This is not an imaginary problem and should concern any serious student of the Bible. The ‘rationalist’ school of interpretation which began to rise in the 19th century and exists today in many universities and seminaries teaches that the book of Daniel is in fact a forgery written by a second century BC Jew living during the reign of Antiochus Epiphanes. They believe that the author of Daniel ‘guessed’ at the fate of Antiochus and ‘got it wrong’! Thus, to them, these time periods of 1290 and 1335 days are nothing more than the failed speculations of a prophetic pretender.

Now, there are those who will contend that the solution which I am about to offer is nothing more than my own ‘opinion’, ‘private interpretation’, or just one more wild speculation. I will let the reader judge. I cannot change anyone’s mind, but in light of the attempts at interpretation mentioned above, I ask that you open your hearts and minds and prayerfully consider what follows.

I believe the solution to 1290 and 1335 days of Daniel 12:11-12 to be as follows:

1) Jesus has the final say on what the ‘abomination of desolation’ is. This abomination is mentioned by Jesus in Matthew 24, and Mark 13, and by cross reference is defined in Luke 21.

The surrounding of Jerusalem by armies in the first century and its subsequent desolation at the hands of the Romans is referred to by Jesus as ‘the abomination of desolation’. This is as solid a scriptural fact as can be determined and should be beyond dispute. Since the 1290 and 1335 days of Daniel 12:11-12 commence in some way from this epoch, then any proper interpretation must deal honestly with this fact.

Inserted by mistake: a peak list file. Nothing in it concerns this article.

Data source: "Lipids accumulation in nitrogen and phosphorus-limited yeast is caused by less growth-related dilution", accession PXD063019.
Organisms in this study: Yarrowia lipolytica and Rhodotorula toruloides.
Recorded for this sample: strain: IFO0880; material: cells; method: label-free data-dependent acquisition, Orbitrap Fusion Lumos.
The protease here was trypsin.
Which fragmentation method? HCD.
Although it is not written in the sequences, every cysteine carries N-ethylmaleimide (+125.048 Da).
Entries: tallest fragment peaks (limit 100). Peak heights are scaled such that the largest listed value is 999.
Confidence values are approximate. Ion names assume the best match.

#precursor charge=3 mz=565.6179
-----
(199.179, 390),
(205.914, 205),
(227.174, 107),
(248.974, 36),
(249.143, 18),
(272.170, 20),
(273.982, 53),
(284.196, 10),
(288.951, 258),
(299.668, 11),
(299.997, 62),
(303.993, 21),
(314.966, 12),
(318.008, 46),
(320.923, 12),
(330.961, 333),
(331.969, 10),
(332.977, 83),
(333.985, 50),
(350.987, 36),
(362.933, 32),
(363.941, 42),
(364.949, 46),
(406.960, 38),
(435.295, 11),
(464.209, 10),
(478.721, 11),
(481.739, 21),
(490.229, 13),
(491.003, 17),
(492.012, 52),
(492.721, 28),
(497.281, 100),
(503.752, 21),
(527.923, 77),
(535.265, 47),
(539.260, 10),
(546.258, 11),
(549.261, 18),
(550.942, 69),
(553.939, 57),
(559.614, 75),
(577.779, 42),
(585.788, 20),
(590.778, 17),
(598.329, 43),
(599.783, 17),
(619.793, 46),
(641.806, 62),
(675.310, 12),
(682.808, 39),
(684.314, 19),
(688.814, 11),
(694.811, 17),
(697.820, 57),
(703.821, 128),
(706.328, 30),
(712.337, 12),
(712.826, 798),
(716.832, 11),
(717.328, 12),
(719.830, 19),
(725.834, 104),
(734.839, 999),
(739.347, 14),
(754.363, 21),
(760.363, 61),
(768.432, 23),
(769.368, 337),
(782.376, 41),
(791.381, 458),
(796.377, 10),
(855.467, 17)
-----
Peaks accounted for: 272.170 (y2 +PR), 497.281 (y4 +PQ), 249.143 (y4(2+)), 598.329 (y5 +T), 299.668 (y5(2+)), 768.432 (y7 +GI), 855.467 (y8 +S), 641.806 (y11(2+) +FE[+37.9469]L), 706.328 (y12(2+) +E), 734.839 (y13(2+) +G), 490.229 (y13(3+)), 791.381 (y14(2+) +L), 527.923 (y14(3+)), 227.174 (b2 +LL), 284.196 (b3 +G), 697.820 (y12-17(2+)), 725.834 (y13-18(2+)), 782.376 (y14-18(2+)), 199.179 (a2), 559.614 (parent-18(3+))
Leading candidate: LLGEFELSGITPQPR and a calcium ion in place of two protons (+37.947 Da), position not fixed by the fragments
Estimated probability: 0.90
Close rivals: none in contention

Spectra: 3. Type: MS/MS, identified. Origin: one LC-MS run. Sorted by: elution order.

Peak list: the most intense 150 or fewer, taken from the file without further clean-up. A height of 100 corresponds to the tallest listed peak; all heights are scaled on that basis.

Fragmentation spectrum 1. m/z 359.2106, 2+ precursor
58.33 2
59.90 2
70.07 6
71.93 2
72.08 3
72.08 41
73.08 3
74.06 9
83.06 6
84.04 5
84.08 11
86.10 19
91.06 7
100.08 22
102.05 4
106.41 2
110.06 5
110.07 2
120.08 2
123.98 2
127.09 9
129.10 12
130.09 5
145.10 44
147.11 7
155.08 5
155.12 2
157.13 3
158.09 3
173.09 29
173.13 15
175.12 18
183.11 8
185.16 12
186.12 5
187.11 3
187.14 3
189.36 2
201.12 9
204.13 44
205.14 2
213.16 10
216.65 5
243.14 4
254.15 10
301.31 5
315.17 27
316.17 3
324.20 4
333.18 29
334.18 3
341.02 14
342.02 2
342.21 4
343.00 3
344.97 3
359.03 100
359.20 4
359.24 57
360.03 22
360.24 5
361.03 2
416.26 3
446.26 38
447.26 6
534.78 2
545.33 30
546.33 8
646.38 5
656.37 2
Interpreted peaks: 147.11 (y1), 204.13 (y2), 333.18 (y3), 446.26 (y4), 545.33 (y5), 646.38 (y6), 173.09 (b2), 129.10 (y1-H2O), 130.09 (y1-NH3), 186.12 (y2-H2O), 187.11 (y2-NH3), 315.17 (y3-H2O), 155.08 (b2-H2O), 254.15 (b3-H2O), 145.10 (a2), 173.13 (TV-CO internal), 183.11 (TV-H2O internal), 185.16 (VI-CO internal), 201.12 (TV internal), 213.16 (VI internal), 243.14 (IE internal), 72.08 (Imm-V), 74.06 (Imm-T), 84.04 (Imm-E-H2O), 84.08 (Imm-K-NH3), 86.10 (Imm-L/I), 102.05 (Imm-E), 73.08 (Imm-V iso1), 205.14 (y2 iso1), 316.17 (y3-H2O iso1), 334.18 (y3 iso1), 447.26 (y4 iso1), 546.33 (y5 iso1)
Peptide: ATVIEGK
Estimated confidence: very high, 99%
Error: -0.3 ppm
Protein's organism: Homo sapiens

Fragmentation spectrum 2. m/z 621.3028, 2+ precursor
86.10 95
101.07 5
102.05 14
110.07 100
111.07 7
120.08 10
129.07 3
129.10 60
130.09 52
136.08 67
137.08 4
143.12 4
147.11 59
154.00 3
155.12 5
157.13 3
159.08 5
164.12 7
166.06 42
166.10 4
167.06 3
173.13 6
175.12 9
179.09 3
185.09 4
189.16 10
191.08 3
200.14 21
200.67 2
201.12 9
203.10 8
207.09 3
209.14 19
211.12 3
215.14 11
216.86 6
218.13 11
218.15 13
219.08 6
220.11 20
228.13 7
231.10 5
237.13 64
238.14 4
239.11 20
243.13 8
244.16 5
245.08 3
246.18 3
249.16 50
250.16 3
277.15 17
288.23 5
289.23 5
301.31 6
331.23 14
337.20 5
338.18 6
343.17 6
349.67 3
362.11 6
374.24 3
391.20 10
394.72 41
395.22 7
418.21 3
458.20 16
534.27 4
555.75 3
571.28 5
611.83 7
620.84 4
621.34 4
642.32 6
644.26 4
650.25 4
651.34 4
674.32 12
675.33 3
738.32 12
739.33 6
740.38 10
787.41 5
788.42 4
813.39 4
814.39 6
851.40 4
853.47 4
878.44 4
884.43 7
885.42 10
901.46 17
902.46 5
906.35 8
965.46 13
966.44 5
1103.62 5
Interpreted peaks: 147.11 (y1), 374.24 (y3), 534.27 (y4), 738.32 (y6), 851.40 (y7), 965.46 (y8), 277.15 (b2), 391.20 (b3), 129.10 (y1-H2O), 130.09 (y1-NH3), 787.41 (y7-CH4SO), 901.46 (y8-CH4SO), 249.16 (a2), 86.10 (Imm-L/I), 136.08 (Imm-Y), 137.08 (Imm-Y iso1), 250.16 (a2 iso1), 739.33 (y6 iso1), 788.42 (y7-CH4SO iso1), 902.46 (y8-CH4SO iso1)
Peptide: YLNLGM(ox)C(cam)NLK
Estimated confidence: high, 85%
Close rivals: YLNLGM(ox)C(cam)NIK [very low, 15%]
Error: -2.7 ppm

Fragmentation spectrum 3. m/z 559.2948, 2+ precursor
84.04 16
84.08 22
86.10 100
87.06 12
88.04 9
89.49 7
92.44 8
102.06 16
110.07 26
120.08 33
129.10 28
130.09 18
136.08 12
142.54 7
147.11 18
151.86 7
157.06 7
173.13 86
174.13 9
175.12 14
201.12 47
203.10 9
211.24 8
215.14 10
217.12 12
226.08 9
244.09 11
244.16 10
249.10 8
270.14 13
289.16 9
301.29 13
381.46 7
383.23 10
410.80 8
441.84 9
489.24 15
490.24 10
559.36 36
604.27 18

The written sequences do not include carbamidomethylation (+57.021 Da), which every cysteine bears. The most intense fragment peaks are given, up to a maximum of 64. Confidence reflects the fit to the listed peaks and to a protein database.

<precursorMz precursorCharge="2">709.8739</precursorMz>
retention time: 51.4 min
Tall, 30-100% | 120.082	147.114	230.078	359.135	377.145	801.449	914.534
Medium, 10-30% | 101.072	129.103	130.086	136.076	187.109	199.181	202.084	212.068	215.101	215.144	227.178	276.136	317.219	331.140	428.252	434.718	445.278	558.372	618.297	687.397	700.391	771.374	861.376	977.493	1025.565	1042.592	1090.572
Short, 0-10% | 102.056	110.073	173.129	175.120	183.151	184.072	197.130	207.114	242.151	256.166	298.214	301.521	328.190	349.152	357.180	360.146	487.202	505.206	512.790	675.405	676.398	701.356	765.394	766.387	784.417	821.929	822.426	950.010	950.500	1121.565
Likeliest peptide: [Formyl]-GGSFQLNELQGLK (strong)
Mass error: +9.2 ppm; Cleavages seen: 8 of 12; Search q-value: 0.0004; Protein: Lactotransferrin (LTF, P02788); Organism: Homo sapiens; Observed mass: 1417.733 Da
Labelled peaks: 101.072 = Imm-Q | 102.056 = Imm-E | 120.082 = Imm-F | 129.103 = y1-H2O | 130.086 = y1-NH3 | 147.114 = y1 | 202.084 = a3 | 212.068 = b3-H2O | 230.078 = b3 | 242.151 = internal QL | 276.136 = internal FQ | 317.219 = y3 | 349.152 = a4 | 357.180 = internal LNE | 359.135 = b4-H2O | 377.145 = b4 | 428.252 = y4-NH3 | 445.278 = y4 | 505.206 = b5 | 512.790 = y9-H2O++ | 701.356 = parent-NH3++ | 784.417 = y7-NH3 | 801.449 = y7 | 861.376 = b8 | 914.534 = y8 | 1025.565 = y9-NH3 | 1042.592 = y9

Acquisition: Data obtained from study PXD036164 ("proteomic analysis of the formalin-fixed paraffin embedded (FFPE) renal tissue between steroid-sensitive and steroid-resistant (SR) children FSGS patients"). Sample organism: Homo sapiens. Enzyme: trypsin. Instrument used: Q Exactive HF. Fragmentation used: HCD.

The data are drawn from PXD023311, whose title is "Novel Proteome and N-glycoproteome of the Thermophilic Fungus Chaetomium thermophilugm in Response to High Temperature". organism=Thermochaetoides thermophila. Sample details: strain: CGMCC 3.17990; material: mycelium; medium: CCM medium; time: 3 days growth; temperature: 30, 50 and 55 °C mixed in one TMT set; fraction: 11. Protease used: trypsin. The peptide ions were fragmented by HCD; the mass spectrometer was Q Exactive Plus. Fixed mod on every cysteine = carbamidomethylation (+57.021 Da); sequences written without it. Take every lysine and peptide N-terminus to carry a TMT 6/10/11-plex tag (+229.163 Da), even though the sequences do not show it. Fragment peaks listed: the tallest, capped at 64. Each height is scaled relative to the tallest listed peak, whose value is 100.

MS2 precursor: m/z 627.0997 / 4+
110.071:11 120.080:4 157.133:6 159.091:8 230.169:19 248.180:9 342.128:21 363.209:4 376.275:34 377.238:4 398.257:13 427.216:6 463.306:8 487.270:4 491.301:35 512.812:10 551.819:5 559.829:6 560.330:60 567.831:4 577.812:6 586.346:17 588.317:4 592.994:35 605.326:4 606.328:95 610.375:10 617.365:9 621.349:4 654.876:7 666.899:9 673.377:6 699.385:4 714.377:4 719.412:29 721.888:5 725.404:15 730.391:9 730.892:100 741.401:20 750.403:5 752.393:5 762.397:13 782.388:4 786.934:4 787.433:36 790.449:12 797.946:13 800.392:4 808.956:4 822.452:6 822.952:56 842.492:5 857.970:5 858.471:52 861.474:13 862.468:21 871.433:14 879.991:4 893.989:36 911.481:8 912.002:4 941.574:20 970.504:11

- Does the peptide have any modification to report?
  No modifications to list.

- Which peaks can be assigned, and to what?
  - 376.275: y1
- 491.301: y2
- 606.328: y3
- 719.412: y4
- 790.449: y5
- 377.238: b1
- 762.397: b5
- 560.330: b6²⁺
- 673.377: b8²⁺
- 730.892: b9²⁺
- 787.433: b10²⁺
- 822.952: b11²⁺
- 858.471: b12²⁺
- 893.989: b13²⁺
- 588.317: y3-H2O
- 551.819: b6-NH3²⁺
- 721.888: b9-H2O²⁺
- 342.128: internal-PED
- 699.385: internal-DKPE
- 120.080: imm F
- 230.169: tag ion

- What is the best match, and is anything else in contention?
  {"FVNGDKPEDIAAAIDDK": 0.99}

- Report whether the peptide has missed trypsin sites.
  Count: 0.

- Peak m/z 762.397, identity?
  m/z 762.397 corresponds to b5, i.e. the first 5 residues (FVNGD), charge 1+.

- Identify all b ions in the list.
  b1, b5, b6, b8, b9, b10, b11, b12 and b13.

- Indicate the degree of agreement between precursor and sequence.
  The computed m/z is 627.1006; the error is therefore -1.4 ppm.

Comparing Matthew 24 with Luke 21:

Mat 24:15-16 “When ye therefore shall see the abomination of desolation, spoken of by Daniel the prophet, stand in the holy place, (whoso readeth, let him understand:) (16) Then let them which be in Judaea flee into the mountains” 

Luk 21:20-21 “And when ye shall see Jerusalem compassed with armies, then know that the desolation thereof is nigh. Then let them which are in Judaea flee to the mountains” 

2) ALL passages which refer to the ‘abomination of desolation’ concern the Jewish nation and NOT the Christian Church. The prophecies in Daniel and the gospels clearly refer to the ‘taking away of the daily sacrifice’, the destruction of the Jewish temple, and the desolation of Jerusalem.

Since the 1290 and 1335 ‘days’ of Daniel 12 are connected with these events, then these also concern the Jewish nation, and not the Christian church. Any attempt to properly interpret these periods must deal with this fact.

3) We must then look for specific and not vague fulfillments of these time periods in the history of the Jewish people and the city of Jerusalem.

4) We will reckon the 1290 and 1335 ‘days’ of Daniel 12 as so many years based on the precedent of the ‘seventy weeks’ prophecy of Daniel 9, in which 70 weeks were equal to 70 ‘weeks’ of years, or 490 years, as is the nearly unanimous opinion of most interpreters.

5) Logically then, the time periods reckoned as 1290 and 1335 years, cover centuries of history and in some way mark events in the desolation of Jerusalem and the fate of the Jewish people, the beginning of which is connected with the destruction and desolation of Jerusalem at the hands of the Romans as prophesied by Jesus.